Girard-Perregaux’s first production quartz watches

Paul Delury

In 1971, Girard-Perregeaux won the chronometer accuracy competition at the Observatoire de Neuchâtel against competitors from Switzerland and Japan. They did so with their newly developed quartz movement, the GP350. This was the first mass-produced quartz movement having a micro processor controlled stepper-motor and operating at 32,768 Hz, as became the norm for quartz. The Swiss industry magazine ad below is from 1972 and mentions the the success of the GP quartz movements over the previous two years of Observatory competition. The movements were also used by other manufacturers, including Jaeger LeCoultre in their “Master Quartz” line. Through the wonder of Google Translate I note that the ad stresses that the GP quartz watches can be sold on the basis of their reliability and precision. The relative accuracy and ability to run without input for years were major factors that appealed to the public, even moreso than with the previous electric and electronic watches.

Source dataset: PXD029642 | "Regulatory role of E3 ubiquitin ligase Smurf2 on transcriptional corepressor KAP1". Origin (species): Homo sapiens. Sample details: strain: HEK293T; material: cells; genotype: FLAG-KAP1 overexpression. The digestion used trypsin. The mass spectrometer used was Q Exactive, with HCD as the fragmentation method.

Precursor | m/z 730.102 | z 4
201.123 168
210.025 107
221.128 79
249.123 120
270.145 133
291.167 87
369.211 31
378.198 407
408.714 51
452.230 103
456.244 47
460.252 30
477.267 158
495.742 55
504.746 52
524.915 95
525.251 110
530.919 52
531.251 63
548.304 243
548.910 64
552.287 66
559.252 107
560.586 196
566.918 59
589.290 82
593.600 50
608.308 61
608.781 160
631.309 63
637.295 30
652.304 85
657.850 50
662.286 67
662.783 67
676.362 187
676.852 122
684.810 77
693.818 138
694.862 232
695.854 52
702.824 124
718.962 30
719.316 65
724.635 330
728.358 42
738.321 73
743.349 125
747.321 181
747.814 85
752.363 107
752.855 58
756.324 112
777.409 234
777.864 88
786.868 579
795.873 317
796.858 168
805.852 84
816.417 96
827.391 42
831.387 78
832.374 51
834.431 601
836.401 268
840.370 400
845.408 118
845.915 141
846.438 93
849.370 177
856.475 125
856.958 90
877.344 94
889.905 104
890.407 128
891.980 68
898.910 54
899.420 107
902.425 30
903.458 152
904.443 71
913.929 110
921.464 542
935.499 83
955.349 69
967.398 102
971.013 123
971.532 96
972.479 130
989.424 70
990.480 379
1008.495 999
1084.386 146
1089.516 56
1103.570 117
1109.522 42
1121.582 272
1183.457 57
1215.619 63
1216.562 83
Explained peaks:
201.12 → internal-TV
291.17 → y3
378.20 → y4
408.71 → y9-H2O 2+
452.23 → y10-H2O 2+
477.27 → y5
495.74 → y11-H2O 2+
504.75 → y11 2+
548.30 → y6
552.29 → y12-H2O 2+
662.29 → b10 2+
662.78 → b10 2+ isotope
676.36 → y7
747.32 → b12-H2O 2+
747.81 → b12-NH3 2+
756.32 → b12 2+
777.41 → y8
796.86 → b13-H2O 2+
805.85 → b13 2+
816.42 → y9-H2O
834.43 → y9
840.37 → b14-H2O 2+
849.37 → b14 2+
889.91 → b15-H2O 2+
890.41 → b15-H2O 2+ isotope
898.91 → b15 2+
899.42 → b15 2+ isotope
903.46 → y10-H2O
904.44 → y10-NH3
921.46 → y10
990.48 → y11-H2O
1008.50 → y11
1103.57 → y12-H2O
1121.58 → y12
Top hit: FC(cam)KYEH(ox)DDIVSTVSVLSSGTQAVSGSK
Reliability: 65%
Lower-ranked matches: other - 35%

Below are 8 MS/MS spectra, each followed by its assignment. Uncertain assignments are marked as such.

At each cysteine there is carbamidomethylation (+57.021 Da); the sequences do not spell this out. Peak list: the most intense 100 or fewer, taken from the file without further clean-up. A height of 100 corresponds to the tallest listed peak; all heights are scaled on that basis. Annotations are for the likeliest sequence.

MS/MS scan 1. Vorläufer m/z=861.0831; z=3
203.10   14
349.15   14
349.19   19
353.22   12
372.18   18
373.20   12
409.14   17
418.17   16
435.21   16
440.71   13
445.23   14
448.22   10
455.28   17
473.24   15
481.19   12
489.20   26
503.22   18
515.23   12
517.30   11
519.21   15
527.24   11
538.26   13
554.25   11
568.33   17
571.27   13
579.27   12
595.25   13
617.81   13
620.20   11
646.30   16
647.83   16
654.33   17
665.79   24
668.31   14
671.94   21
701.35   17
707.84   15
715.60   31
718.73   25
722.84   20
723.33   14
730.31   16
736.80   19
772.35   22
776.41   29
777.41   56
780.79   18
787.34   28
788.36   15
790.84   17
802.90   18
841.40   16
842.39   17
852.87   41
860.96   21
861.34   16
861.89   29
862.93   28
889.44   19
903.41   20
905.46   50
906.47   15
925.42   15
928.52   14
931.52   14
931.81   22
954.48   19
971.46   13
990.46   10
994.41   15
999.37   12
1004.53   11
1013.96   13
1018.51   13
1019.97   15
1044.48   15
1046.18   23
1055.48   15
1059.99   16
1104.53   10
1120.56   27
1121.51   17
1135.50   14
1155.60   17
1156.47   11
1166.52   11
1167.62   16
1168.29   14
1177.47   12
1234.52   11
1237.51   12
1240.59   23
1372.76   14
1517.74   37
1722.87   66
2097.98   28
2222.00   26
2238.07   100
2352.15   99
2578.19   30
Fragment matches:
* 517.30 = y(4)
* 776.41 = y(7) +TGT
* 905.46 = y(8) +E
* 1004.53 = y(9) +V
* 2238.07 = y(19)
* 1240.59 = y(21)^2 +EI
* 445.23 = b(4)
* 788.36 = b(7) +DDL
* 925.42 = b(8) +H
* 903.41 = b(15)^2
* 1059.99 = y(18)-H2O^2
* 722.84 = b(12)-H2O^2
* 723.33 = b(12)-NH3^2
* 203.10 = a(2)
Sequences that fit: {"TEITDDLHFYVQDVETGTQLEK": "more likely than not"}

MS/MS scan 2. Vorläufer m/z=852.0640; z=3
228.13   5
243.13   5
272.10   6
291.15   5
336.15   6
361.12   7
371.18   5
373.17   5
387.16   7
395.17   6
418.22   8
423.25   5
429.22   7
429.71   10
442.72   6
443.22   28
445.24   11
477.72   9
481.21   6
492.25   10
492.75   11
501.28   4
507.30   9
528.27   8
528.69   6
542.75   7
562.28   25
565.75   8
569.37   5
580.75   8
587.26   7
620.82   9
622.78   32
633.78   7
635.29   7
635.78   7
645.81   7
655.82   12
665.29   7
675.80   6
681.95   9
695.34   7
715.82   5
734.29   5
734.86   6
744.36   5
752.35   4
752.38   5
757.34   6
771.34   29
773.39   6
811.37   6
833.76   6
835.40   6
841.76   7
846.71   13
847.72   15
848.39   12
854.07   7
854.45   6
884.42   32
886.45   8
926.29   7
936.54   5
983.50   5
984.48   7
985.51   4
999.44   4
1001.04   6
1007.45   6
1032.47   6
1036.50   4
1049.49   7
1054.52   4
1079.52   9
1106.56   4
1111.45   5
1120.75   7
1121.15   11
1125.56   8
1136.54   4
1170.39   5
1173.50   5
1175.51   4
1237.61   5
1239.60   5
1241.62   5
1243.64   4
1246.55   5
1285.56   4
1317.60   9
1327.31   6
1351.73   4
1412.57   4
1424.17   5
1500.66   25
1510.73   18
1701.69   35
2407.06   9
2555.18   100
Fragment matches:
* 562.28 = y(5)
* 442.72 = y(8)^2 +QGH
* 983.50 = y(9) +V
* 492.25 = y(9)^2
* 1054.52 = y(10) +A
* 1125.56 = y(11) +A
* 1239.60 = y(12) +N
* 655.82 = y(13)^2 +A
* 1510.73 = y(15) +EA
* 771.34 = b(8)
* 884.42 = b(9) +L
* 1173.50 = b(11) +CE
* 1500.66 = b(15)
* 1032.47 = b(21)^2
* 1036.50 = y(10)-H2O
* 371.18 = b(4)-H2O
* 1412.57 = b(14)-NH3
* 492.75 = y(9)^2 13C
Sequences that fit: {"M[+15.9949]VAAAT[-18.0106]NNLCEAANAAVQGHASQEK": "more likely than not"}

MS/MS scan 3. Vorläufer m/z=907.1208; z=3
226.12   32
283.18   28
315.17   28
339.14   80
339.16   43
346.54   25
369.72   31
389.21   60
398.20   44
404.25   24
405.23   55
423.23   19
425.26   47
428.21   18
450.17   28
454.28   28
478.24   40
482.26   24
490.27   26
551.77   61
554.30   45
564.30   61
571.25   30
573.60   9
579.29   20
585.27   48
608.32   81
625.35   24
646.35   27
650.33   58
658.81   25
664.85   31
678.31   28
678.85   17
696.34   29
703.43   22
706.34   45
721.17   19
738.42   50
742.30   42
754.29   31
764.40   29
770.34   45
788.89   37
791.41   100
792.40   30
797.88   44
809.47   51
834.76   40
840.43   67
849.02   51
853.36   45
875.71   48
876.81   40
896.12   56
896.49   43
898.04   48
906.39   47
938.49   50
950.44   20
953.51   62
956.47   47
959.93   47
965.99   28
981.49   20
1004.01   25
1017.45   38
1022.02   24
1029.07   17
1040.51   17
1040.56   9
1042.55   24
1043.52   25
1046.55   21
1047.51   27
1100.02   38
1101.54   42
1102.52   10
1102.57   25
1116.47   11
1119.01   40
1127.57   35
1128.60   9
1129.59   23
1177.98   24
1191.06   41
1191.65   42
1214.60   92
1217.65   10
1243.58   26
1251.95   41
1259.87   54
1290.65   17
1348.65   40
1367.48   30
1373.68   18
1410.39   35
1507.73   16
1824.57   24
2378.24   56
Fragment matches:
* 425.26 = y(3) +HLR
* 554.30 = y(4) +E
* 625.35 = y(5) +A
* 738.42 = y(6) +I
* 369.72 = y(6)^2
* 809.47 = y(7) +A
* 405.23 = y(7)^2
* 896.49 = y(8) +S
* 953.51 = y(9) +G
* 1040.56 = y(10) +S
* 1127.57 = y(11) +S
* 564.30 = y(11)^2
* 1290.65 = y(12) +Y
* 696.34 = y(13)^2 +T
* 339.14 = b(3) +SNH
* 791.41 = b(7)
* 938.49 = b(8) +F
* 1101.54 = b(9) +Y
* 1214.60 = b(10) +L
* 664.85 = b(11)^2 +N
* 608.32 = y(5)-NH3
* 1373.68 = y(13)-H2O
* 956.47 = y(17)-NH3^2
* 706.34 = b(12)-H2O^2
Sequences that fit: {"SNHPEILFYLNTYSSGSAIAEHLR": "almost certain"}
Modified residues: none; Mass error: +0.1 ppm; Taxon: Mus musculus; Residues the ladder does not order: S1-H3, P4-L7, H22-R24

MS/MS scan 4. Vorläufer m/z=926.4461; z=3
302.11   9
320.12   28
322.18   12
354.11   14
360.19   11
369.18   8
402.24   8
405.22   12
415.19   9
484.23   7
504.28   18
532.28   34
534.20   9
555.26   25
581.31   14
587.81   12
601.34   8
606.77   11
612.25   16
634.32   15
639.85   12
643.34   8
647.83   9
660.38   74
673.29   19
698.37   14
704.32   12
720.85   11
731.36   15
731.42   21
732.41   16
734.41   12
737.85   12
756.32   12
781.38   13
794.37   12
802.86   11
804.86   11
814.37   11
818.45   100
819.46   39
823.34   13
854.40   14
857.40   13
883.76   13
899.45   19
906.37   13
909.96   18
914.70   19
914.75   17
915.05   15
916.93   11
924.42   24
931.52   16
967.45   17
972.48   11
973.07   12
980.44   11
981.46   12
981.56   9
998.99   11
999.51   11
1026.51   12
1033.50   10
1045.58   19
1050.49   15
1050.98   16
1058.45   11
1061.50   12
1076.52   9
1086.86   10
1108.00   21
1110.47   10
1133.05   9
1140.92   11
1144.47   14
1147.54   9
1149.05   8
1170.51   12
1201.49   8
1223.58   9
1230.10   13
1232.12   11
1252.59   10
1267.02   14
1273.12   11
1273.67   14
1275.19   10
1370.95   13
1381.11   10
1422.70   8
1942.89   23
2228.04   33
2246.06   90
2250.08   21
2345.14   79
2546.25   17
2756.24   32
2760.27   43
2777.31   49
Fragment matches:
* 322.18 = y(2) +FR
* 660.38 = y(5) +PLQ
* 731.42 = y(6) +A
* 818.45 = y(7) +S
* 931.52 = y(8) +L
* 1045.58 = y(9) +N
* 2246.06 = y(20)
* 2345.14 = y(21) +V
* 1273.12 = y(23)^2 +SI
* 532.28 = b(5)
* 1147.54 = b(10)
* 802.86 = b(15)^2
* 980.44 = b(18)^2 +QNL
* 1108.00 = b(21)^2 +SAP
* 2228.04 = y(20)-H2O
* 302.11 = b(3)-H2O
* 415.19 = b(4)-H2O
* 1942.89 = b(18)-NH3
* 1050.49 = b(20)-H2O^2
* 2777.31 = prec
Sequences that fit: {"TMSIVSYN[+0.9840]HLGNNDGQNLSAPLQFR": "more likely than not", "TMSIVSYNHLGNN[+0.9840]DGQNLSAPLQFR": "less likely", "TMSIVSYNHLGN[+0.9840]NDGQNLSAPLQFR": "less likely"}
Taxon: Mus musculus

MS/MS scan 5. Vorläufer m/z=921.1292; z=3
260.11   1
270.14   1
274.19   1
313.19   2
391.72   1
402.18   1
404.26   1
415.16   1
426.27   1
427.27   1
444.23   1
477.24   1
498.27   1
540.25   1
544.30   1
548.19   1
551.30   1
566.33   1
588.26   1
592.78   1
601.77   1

Girard-Perregaux GP350

My example is from 1972, housed in the distinctive massive steel cushion case with fluted bezel, matching the model 9590 shown to the upper left of the ad. The movement is the cal. 352, a version of the original GP cal. 350. The watch was NOS when I acquired it in the early-2000s as significant stocks of NOS examples of these watches in varying styles were sold off. I obtained this one in order to have a nice clean, working, example of a significant step in the development of early quartz technology.

Girard-Perregaux GP350, alt=

Girard-Perregaux GP350

Girard-Perregaux GP350

Girard-Perregaux GP350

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